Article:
December 2023


The geopolitical macro regime of the 2020s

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“Plateauing” globalization in the form of increased economic protectionism at the national level – and cross-border trade coalescing into regional blocks – will spell increased equity market volatility and inflation at a higher level than its post-financial crisis averages.

Speaking at State Street LIVE: Research Retreat 2023 in London this month, State Street Global Advisors’ head of macro policy research Elliot Hentov warned the “carousel” of globalization that had been gaining speed since the 1980s “has turned.”

“That carousel stopped during the pandemic, and then with the war in Ukraine and Russia it has now turned,” he said. “It's not spinning [in the other direction] as fast as it was spinning for 30 or 40 years, but it has turned. The sign has gone from a plus to a minus.”

In terms of the effect of this change on global investors, he cited shorter supply chains having an inflationary impact and the shrinking of markets for businesses. He added that the domestic and geo-political impulses that drove this swing in the direction of globalization would be supplemented in the coming decades by economic directions.

Discussing “supply shocks” in raw materials like germanium, gallium and graphite that have already happened, Hentov pointed out they are essential components of “the technologies of the future,” particularly decarbonization. “[In this relationship between future technology and supply shocks], you have a brief explanation of why decarbonization is so problematic and where geopolitical risk sits,” he added.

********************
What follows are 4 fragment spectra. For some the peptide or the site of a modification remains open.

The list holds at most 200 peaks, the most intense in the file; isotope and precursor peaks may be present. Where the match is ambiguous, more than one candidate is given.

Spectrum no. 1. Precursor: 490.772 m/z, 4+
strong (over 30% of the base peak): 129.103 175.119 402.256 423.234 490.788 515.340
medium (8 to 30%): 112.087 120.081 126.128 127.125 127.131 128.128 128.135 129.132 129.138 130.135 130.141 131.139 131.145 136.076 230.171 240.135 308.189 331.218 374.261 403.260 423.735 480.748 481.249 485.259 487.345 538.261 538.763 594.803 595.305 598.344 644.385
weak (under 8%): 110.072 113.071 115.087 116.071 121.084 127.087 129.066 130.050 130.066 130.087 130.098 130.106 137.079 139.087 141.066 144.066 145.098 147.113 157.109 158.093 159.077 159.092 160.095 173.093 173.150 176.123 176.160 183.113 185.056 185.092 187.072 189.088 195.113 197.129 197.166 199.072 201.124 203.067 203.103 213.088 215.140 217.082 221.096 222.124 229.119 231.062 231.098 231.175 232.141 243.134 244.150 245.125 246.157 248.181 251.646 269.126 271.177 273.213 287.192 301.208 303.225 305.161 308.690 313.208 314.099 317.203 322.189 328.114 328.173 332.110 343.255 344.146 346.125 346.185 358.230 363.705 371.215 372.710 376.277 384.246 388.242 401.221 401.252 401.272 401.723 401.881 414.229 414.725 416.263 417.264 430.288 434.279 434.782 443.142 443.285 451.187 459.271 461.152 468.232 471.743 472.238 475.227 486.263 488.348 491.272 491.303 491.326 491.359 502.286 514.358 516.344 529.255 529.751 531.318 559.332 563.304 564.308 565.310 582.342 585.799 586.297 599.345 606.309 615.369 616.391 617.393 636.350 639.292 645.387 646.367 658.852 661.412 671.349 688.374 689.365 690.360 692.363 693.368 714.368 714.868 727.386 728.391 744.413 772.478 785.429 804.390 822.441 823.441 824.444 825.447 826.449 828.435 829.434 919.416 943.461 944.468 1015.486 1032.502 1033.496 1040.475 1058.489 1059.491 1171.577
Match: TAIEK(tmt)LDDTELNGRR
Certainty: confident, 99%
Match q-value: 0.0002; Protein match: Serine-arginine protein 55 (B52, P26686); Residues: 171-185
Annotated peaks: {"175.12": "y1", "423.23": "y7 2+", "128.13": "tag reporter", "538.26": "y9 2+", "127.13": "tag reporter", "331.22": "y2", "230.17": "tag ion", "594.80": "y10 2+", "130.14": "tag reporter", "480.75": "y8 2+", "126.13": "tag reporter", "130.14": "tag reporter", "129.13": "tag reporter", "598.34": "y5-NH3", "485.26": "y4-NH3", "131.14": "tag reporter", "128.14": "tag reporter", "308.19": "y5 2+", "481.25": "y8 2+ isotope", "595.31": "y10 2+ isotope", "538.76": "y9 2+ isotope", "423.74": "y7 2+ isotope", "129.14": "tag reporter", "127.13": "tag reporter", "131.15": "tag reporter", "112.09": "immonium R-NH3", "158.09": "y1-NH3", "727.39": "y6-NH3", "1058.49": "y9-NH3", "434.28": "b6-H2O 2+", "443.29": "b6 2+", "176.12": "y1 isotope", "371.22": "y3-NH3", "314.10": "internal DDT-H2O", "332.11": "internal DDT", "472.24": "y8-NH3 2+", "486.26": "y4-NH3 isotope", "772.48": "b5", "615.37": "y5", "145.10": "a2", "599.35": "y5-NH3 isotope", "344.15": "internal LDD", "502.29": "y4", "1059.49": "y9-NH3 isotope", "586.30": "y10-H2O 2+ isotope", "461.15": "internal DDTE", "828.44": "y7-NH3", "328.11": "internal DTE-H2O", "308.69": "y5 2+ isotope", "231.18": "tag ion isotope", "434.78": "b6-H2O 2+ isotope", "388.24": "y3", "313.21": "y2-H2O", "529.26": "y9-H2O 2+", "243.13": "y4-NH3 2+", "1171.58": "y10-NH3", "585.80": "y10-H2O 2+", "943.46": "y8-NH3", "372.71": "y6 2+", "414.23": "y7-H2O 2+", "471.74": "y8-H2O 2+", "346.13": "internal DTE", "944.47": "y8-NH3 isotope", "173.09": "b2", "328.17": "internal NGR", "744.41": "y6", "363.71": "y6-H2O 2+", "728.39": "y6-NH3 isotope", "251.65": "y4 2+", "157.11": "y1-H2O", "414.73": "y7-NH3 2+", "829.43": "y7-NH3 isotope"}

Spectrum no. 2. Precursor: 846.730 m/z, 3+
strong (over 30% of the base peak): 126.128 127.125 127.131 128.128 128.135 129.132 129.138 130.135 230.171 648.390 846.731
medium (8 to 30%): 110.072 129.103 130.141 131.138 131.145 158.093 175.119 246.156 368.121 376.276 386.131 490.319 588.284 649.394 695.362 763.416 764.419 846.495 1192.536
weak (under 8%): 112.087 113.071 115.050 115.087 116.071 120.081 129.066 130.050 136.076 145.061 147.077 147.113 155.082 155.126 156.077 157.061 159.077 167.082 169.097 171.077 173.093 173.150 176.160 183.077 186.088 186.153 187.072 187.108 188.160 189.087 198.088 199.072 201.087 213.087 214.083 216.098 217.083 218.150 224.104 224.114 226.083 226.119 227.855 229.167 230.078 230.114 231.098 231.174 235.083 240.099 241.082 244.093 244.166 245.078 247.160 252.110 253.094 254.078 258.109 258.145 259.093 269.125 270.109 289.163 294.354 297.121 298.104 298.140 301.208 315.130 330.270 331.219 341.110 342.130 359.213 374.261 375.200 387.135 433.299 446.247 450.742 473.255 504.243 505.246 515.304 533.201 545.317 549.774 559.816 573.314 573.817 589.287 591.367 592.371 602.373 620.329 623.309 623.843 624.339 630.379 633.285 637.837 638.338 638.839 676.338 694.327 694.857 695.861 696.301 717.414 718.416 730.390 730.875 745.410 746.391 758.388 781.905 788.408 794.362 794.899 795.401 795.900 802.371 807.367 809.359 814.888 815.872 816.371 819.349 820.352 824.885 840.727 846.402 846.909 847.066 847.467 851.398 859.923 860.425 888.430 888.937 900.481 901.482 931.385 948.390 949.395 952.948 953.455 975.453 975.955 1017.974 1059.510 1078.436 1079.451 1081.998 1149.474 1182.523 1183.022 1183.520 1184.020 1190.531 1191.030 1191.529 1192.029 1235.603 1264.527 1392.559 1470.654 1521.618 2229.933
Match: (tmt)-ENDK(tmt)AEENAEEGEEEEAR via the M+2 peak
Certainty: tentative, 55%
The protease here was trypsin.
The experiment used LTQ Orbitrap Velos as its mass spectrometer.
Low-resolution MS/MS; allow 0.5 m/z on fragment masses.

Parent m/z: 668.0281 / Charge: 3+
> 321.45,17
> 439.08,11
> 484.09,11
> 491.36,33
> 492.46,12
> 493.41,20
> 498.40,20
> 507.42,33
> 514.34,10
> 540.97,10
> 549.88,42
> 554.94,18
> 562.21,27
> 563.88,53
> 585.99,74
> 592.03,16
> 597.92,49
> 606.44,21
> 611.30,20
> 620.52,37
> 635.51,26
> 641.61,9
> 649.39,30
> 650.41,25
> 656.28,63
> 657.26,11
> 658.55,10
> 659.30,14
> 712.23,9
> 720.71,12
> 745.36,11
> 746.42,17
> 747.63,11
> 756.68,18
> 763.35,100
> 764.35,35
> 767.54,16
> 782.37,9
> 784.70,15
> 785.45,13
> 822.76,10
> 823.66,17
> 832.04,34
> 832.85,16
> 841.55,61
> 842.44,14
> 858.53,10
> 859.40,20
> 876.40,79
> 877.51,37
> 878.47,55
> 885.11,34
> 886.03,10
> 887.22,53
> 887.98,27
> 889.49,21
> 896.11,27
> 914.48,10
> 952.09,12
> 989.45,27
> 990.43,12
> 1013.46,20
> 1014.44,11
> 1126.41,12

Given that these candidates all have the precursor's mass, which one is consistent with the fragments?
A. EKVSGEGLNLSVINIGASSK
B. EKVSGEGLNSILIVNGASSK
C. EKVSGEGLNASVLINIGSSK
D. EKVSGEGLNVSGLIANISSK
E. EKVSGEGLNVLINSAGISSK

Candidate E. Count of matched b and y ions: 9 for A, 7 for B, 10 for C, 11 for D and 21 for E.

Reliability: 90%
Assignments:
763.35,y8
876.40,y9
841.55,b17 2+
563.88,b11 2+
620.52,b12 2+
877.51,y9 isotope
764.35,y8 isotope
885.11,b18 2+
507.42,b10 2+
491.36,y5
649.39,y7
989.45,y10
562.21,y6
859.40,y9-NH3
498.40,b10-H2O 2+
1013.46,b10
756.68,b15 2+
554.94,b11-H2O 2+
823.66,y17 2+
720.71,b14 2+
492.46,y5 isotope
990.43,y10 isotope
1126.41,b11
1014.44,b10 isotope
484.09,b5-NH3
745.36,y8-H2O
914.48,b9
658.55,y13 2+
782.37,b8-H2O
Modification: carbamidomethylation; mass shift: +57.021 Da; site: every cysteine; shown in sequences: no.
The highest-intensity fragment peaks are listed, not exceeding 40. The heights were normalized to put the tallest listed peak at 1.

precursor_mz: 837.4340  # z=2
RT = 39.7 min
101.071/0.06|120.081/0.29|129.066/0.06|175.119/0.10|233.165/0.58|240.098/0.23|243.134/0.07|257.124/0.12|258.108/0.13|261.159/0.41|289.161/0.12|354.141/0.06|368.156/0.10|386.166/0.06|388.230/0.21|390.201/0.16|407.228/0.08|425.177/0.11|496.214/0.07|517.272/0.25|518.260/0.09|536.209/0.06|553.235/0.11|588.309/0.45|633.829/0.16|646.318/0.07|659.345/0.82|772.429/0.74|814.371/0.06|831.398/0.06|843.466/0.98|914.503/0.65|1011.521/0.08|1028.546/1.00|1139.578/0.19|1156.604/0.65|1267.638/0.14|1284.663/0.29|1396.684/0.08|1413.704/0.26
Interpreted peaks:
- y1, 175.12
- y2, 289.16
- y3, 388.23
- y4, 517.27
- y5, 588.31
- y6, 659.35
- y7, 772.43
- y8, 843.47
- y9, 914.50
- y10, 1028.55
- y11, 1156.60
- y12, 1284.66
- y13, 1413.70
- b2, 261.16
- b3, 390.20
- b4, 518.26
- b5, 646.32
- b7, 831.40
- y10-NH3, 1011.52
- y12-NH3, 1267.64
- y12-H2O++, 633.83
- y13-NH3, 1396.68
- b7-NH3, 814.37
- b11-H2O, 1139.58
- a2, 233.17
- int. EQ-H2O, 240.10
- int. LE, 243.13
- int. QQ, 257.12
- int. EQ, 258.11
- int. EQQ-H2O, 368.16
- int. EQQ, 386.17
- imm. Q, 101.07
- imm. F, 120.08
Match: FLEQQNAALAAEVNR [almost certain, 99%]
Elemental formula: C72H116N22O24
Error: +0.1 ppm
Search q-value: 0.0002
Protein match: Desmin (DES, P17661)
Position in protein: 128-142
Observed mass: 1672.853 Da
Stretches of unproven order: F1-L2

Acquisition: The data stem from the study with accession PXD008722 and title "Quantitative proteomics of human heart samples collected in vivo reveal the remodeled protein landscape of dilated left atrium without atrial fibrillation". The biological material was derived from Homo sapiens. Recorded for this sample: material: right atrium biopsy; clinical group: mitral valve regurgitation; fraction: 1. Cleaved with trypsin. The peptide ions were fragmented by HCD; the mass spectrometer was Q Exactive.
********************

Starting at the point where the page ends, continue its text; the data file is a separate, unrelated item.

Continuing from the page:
“[Economic competition flashpoints] don't sit at the source fighting over who has access to oil or who has access to cobalt and lithium, but who has access to the infrastructure and the framework to develop the industries of the future and basically be economically dominant.”

A move towards more economic protectionism would mean not just attempts to take manufacturing away from rival countries and blocks, as the US has been pursuing with China, but also inward investment, as with recent US infrastructure and technology investment legislation.

Data shows a three standard deviation in US public Capital Expenditure (CapEx), which he anticipated would have “a very high fiscal multiplier” and “deliver a productivity impulse to the rest of the economy.”

He added X-border trade and investment flows will not shrink as much as might be expected in a de-globalizing world, because they would shift from truly global flows to intra-regional ones. But he cautioned: “A Germany-China transaction is not the same as Germany-Poland, even though it may show up on the data as the same.”

For investors, he said the new geopolitical and global trade environment had four key elements:

  • The era of low asset price volatility is over
  • Inflation will be higher in general but also more volatile, with alternating demand and supply shocks
  • Rates will be higher in response to more volatile inflation
  • The “outperformance gap” between the types of stock that benefited from the era of globalization – “DM particularly US large cap, large cap that have had that outperformed for so long” – will shrink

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